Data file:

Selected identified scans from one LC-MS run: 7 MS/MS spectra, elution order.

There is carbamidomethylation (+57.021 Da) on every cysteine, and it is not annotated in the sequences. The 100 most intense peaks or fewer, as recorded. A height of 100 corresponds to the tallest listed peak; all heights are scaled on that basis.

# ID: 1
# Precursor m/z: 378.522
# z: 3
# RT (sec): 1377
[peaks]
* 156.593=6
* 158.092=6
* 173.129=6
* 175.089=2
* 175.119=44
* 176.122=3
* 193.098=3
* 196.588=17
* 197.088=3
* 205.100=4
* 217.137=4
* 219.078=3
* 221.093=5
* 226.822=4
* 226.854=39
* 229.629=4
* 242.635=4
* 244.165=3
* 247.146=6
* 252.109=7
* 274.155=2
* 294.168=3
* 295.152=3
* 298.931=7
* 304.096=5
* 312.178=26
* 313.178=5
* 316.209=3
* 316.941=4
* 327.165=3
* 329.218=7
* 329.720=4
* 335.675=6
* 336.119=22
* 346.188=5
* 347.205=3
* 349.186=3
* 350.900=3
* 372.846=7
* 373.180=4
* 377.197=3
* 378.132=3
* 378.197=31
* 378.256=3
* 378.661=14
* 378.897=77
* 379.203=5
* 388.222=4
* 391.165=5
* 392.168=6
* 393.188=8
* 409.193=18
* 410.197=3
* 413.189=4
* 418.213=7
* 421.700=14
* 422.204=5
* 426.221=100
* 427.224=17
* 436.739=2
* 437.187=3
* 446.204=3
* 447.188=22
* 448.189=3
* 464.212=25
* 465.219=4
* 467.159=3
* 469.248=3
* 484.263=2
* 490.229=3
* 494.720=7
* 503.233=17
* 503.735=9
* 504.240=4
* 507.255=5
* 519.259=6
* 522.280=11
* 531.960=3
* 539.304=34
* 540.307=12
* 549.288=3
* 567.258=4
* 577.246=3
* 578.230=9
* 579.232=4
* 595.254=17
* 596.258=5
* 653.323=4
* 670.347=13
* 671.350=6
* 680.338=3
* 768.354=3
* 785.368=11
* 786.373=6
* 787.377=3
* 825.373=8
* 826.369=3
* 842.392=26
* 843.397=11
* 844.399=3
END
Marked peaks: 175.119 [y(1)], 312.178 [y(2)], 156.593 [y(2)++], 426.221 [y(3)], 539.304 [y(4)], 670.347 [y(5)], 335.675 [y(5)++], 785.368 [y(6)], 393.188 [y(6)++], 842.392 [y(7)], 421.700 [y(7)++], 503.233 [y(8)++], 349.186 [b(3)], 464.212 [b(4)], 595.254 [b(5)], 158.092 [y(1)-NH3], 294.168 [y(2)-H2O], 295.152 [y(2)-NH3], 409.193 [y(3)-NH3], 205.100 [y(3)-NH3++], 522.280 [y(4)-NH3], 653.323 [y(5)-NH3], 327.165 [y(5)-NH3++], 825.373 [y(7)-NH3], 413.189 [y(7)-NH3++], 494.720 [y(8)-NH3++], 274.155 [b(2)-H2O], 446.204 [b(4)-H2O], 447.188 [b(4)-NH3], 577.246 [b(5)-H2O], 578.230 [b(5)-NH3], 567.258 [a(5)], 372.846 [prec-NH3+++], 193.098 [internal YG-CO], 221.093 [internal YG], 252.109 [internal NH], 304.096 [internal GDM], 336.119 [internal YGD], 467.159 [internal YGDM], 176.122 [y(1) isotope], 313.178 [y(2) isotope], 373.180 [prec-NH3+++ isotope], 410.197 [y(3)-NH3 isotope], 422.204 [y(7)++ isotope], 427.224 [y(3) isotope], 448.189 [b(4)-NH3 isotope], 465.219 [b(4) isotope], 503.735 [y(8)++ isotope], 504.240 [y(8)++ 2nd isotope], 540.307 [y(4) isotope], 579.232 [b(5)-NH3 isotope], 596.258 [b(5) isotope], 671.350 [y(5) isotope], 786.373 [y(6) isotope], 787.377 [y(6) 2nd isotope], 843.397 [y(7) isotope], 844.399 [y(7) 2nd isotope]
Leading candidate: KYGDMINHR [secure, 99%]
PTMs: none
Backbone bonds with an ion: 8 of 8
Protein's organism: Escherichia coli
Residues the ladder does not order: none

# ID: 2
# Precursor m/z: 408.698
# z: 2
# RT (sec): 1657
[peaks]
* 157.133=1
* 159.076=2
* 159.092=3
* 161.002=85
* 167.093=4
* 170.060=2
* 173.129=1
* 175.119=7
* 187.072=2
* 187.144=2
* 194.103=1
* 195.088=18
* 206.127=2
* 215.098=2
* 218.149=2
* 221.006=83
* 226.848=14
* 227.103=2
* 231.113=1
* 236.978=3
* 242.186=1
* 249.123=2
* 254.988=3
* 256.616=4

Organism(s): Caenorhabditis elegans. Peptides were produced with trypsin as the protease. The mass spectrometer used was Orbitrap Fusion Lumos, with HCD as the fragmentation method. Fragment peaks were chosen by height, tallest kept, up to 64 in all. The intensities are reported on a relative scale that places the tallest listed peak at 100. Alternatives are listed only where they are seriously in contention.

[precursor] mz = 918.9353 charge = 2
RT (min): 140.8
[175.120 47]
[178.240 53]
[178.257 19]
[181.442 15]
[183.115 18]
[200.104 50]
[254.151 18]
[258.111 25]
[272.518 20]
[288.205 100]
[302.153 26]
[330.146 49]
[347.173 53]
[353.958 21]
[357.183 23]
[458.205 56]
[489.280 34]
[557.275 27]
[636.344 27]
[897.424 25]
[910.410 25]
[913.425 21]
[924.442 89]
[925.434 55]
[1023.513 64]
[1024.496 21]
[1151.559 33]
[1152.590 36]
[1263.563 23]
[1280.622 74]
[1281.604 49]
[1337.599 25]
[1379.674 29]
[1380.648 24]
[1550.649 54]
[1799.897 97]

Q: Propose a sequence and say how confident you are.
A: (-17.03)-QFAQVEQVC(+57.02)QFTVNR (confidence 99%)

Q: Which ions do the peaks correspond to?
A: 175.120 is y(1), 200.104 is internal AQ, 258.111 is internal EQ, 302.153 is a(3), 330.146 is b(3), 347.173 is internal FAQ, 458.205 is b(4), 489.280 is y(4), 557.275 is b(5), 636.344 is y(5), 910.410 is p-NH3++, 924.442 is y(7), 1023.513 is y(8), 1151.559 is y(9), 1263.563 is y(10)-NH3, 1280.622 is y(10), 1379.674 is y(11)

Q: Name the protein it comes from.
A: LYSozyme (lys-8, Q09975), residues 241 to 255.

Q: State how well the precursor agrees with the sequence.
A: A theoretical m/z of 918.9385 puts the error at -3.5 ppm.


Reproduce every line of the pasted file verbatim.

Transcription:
Selected identified scans from one LC-MS run: 7 MS/MS spectra, elution order.

There is carbamidomethylation (+57.021 Da) on every cysteine, and it is not annotated in the sequences. The 100 most intense peaks or fewer, as recorded. A height of 100 corresponds to the tallest listed peak; all heights are scaled on that basis.

# ID: 1
# Precursor m/z: 378.522
# z: 3
# RT (sec): 1377
[peaks]
* 156.593=6
* 158.092=6
* 173.129=6
* 175.089=2
* 175.119=44
* 176.122=3
* 193.098=3
* 196.588=17
* 197.088=3
* 205.100=4
* 217.137=4
* 219.078=3
* 221.093=5
* 226.822=4
* 226.854=39
* 229.629=4
* 242.635=4
* 244.165=3
* 247.146=6
* 252.109=7
* 274.155=2
* 294.168=3
* 295.152=3
* 298.931=7
* 304.096=5
* 312.178=26
* 313.178=5
* 316.209=3
* 316.941=4
* 327.165=3
* 329.218=7
* 329.720=4
* 335.675=6
* 336.119=22
* 346.188=5
* 347.205=3
* 349.186=3
* 350.900=3
* 372.846=7
* 373.180=4
* 377.197=3
* 378.132=3
* 378.197=31
* 378.256=3
* 378.661=14
* 378.897=77
* 379.203=5
* 388.222=4
* 391.165=5
* 392.168=6
* 393.188=8
* 409.193=18
* 410.197=3
* 413.189=4
* 418.213=7
* 421.700=14
* 422.204=5
* 426.221=100
* 427.224=17
* 436.739=2
* 437.187=3
* 446.204=3
* 447.188=22
* 448.189=3
* 464.212=25
* 465.219=4
* 467.159=3
* 469.248=3
* 484.263=2
* 490.229=3
* 494.720=7
* 503.233=17
* 503.735=9
* 504.240=4
* 507.255=5
* 519.259=6
* 522.280=11
* 531.960=3
* 539.304=34
* 540.307=12
* 549.288=3
* 567.258=4
* 577.246=3
* 578.230=9
* 579.232=4
* 595.254=17
* 596.258=5
* 653.323=4
* 670.347=13
* 671.350=6
* 680.338=3
* 768.354=3
* 785.368=11
* 786.373=6
* 787.377=3
* 825.373=8
* 826.369=3
* 842.392=26
* 843.397=11
* 844.399=3
END
Marked peaks: 175.119 [y(1)], 312.178 [y(2)], 156.593 [y(2)++], 426.221 [y(3)], 539.304 [y(4)], 670.347 [y(5)], 335.675 [y(5)++], 785.368 [y(6)], 393.188 [y(6)++], 842.392 [y(7)], 421.700 [y(7)++], 503.233 [y(8)++], 349.186 [b(3)], 464.212 [b(4)], 595.254 [b(5)], 158.092 [y(1)-NH3], 294.168 [y(2)-H2O], 295.152 [y(2)-NH3], 409.193 [y(3)-NH3], 205.100 [y(3)-NH3++], 522.280 [y(4)-NH3], 653.323 [y(5)-NH3], 327.165 [y(5)-NH3++], 825.373 [y(7)-NH3], 413.189 [y(7)-NH3++], 494.720 [y(8)-NH3++], 274.155 [b(2)-H2O], 446.204 [b(4)-H2O], 447.188 [b(4)-NH3], 577.246 [b(5)-H2O], 578.230 [b(5)-NH3], 567.258 [a(5)], 372.846 [prec-NH3+++], 193.098 [internal YG-CO], 221.093 [internal YG], 252.109 [internal NH], 304.096 [internal GDM], 336.119 [internal YGD], 467.159 [internal YGDM], 176.122 [y(1) isotope], 313.178 [y(2) isotope], 373.180 [prec-NH3+++ isotope], 410.197 [y(3)-NH3 isotope], 422.204 [y(7)++ isotope], 427.224 [y(3) isotope], 448.189 [b(4)-NH3 isotope], 465.219 [b(4) isotope], 503.735 [y(8)++ isotope], 504.240 [y(8)++ 2nd isotope], 540.307 [y(4) isotope], 579.232 [b(5)-NH3 isotope], 596.258 [b(5) isotope], 671.350 [y(5) isotope], 786.373 [y(6) isotope], 787.377 [y(6) 2nd isotope], 843.397 [y(7) isotope], 844.399 [y(7) 2nd isotope]
Leading candidate: KYGDMINHR [secure, 99%]
PTMs: none
Backbone bonds with an ion: 8 of 8
Protein's organism: Escherichia coli
Residues the ladder does not order: none

# ID: 2
# Precursor m/z: 408.698
# z: 2
# RT (sec): 1657
[peaks]
* 157.133=1
* 159.076=2
* 159.092=3
* 161.002=85
* 167.093=4
* 170.060=2
* 173.129=1
* 175.119=7
* 187.072=2
* 187.144=2
* 194.103=1
* 195.088=18
* 206.127=2
* 215.098=2
* 218.149=2
* 221.006=83
* 226.848=14
* 227.103=2
* 231.113=1
* 236.978=3
* 242.186=1
* 249.123=2
* 254.988=3
* 256.616=4

Organism(s): Caenorhabditis elegans. Peptides were produced with trypsin as the protease. The mass spectrometer used was Orbitrap Fusion Lumos, with HCD as the fragmentation method. Fragment peaks were chosen by height, tallest kept, up to 64 in all. The intensities are reported on a relative scale that places the tallest listed peak at 100. Alternatives are listed only where they are seriously in contention.

[precursor] mz = 918.9353 charge = 2
RT (min): 140.8
[175.120 47]
[178.240 53]
[178.257 19]
[181.442 15]
[183.115 18]
[200.104 50]
[254.151 18]
[258.111 25]
[272.518 20]
[288.205 100]
[302.153 26]
[330.146 49]
[347.173 53]
[353.958 21]
[357.183 23]
[458.205 56]
[489.280 34]
[557.275 27]
[636.344 27]
[897.424 25]
[910.410 25]
[913.425 21]
[924.442 89]
[925.434 55]
[1023.513 64]
[1024.496 21]
[1151.559 33]
[1152.590 36]
[1263.563 23]
[1280.622 74]
[1281.604 49]
[1337.599 25]
[1379.674 29]
[1380.648 24]
[1550.649 54]
[1799.897 97]

Q: Propose a sequence and say how confident you are.
A: (-17.03)-QFAQVEQVC(+57.02)QFTVNR (confidence 99%)

Q: Which ions do the peaks correspond to?
A: 175.120 is y(1), 200.104 is internal AQ, 258.111 is internal EQ, 302.153 is a(3), 330.146 is b(3), 347.173 is internal FAQ, 458.205 is b(4), 489.280 is y(4), 557.275 is b(5), 636.344 is y(5), 910.410 is p-NH3++, 924.442 is y(7), 1023.513 is y(8), 1151.559 is y(9), 1263.563 is y(10)-NH3, 1280.622 is y(10), 1379.674 is y(11)

Q: Name the protein it comes from.
A: LYSozyme (lys-8, Q09975), residues 241 to 255.

Q: State how well the precursor agrees with the sequence.
A: A theoretical m/z of 918.9385 puts the error at -3.5 ppm.